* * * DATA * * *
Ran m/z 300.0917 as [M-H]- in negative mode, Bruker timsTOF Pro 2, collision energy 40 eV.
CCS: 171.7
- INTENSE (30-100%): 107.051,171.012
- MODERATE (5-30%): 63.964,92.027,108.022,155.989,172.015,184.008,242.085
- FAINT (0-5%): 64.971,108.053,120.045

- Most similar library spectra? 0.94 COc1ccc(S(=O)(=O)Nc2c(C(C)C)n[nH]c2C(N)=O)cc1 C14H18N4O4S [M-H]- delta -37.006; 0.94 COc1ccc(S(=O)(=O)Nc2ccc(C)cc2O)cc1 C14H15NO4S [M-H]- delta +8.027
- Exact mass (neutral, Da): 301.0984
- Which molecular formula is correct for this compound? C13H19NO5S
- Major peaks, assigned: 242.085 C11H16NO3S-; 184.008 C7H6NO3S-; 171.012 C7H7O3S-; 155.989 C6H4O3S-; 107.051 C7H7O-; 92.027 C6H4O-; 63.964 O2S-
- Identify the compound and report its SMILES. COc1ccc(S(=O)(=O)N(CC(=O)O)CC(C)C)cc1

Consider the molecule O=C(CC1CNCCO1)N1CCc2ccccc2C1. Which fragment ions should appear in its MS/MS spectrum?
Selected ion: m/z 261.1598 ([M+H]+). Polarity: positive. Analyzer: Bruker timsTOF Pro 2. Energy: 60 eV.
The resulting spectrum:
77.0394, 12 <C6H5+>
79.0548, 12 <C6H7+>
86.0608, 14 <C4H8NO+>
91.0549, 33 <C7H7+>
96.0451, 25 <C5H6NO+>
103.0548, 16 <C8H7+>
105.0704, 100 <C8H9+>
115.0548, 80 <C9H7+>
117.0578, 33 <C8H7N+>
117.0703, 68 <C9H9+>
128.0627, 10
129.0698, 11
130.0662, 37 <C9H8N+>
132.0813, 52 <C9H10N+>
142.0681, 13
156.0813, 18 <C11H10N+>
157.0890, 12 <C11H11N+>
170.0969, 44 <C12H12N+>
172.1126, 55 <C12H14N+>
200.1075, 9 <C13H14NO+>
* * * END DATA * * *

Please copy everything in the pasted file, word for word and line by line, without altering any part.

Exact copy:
Ran m/z 300.0917 as [M-H]- in negative mode, Bruker timsTOF Pro 2, collision energy 40 eV.
CCS: 171.7
- INTENSE (30-100%): 107.051,171.012
- MODERATE (5-30%): 63.964,92.027,108.022,155.989,172.015,184.008,242.085
- FAINT (0-5%): 64.971,108.053,120.045

- Most similar library spectra? 0.94 COc1ccc(S(=O)(=O)Nc2c(C(C)C)n[nH]c2C(N)=O)cc1 C14H18N4O4S [M-H]- delta -37.006; 0.94 COc1ccc(S(=O)(=O)Nc2ccc(C)cc2O)cc1 C14H15NO4S [M-H]- delta +8.027
- Exact mass (neutral, Da): 301.0984
- Which molecular formula is correct for this compound? C13H19NO5S
- Major peaks, assigned: 242.085 C11H16NO3S-; 184.008 C7H6NO3S-; 171.012 C7H7O3S-; 155.989 C6H4O3S-; 107.051 C7H7O-; 92.027 C6H4O-; 63.964 O2S-
- Identify the compound and report its SMILES. COc1ccc(S(=O)(=O)N(CC(=O)O)CC(C)C)cc1

Consider the molecule O=C(CC1CNCCO1)N1CCc2ccccc2C1. Which fragment ions should appear in its MS/MS spectrum?
Selected ion: m/z 261.1598 ([M+H]+). Polarity: positive. Analyzer: Bruker timsTOF Pro 2. Energy: 60 eV.
The resulting spectrum:
77.0394, 12 <C6H5+>
79.0548, 12 <C6H7+>
86.0608, 14 <C4H8NO+>
91.0549, 33 <C7H7+>
96.0451, 25 <C5H6NO+>
103.0548, 16 <C8H7+>
105.0704, 100 <C8H9+>
115.0548, 80 <C9H7+>
117.0578, 33 <C8H7N+>
117.0703, 68 <C9H9+>
128.0627, 10
129.0698, 11
130.0662, 37 <C9H8N+>
132.0813, 52 <C9H10N+>
142.0681, 13
156.0813, 18 <C11H10N+>
157.0890, 12 <C11H11N+>
170.0969, 44 <C12H12N+>
172.1126, 55 <C12H14N+>
200.1075, 9 <C13H14NO+>